Mitochondrial DNA (mtDNA) is a powerful tool that can be used to determine evolutionary relationships, population composition and biology of many species due to its low molecular weight properties, simple structure, low recombination rate and rapid evolution rate (Curole and Kocher, 1999; Wan et al., 2004; Arif and Khan, 2009; Patwardhan et al., 2014; Hussain et al., 2015).The present study was undertaken to evaluate genetic diversity and the relationships between Iraqi camel breeds and other breeds of camels in the world.


Materials and methods


Blood Samples and Genomic DNA Extraction

Blood samples were collected from 80 camels that did not have close relatives from different parts of Iraq. Fifty samples of the Joudi breed were collected from Basrah, Al-Muthanna, Najaf, Babylon and Wasit (10 samples each). As well as 15 samples of the Khwar breed from Anbar and 15 samples of the Hurra breed from DhiQar. DNA was extracted using Kit from Geneaid Company (Taiwan) following the manufacturer’s protocols.


Polymerase Chain Reaction (PCR) Amplification of mtDNA Cytb gene

A fragment (867bp) of the mtDNA Cytb located between nucleotide positions 15,112 and 15,978 in the reference camel dromedariesmitochondrial genome NC009849.1was amplified using two primers: Forward primer: 5- AGTCAATGCCTGTTTTGAGTACT-3 and Reverse primer: 50- TTGATTTGACTGCGACGGGG-3. The PCR amplifications were conducted in a 50 µL volume containing 20 ng genomic DNA, 25 µl of Master Mix, 2 µl each primer, 15 µl free water. The amplification conditions were as follows: initial denaturation at 94 C for 2 min followed by 35 cycles of denaturation at 94 C for 30 sec, annealing at 60 C for 30 sec, and extension at 72 C for 30 sec, and then the final extension at 72 C for 5 min. The PCR products were electrophoresed on 2% agarose gel stained with ethidium bromide to test the amplification success. The amplified products were purified with a DNA purification kit (SSufine) according to the manufacturer’s instructions to remove residual primers and dNTPs. Sequencing was performed in Macrogen Incorporation (Seoul, South Korea).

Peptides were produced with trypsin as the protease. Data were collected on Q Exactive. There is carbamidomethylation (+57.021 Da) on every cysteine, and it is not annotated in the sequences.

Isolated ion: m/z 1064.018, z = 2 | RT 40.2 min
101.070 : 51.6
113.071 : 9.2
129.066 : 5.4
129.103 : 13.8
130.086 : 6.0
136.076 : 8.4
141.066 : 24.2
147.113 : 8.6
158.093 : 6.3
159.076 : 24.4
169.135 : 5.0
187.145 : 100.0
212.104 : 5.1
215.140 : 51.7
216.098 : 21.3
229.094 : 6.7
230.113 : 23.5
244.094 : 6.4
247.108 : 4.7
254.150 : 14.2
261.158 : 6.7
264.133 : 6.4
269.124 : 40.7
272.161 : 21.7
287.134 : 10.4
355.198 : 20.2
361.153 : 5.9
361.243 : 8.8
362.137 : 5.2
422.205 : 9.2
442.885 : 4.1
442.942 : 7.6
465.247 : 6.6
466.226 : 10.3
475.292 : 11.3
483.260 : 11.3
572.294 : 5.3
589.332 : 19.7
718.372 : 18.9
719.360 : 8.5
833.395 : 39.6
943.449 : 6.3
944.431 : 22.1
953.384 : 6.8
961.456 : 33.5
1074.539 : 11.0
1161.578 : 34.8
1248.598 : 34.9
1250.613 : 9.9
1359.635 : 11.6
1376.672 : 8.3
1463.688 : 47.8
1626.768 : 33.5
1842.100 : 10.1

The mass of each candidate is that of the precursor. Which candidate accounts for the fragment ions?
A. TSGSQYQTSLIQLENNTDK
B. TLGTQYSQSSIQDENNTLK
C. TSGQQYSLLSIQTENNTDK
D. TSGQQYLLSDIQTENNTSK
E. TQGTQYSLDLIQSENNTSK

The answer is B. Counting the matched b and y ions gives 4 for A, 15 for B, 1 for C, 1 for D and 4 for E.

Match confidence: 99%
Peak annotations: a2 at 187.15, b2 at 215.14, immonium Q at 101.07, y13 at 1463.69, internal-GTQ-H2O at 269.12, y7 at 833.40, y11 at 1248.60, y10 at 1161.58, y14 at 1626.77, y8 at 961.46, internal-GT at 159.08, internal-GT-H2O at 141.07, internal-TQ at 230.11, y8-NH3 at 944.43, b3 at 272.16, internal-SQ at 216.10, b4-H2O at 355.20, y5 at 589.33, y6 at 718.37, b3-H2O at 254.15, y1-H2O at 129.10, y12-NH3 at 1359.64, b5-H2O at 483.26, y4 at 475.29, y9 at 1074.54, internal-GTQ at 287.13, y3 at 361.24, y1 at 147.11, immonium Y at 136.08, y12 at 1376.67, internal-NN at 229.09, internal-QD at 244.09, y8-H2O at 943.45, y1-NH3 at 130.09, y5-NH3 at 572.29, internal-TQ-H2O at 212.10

Data Analysis

Cytochrome b sequences were aligned using the BioEdit software (Hall, 1999). Haplotype diversity and nucleotide diversity were analyzed using DnaSP v5.10 software (Librado and Rozas, 2009). Genetic distance, molecular variation (AMOVA) and neutrality test were analyzed using Arlequin software (Excoffier and Lischer, 2010). The haplotypes network was drawn using Network software (Bandelt et al., 1999).


Neighbor-joining (NJ) tree for tested camel breed sequences and the phylogenetic tree between our camels and other camel breeds in the world were constructed using Megaversion 7.0 software (Kumar and Tamura, 2016). The sequences of our camel cytochrome b were aligned with reference sequences for Camelus dromedaries: JX946217.1-JX946272.1, KU605062.1, KU605061.1, KU605072.1, - KU605080.1,KX554932.1, KX554934.1, and KX554933.1.Camelusbactrianus: EF212038.2, EU195442.1


Results and discussion


Sequence Variation and Genetic Diversity

The results showed that the length of the PCR products was 867 nucleotides were determined in Cytb gene sequences of all 80 samples. The average contents of C, T, A, and G were 27.22, 26.77, 27.06, and 18.89%, respectively, which shows that the GC content (46.11%) was less than the AT content (53.53%). Nucleotide substitutions were only determined among other types of mutations.Among the 15 different haplotypes identified from the 80 sequences, sixteen of them werepolymorphic (10 transitions and 6 transversions) (Table 1). The current results were higher than those obtained by Babar et al. (2015), who found four polymorphic in Pakistani camels. These results were also higher than that of Othman et al. (2017), who found only two genotypes in six strains of Egyptian camels. Abdussamad et al. (2015) also found less (14) polymorphic in Nigerian camel. However, the present results come slightly below the results of Ming et al. (2016a), who found 17 polymorphic in Bactrian camel breeds of Mongolia, Russia and China.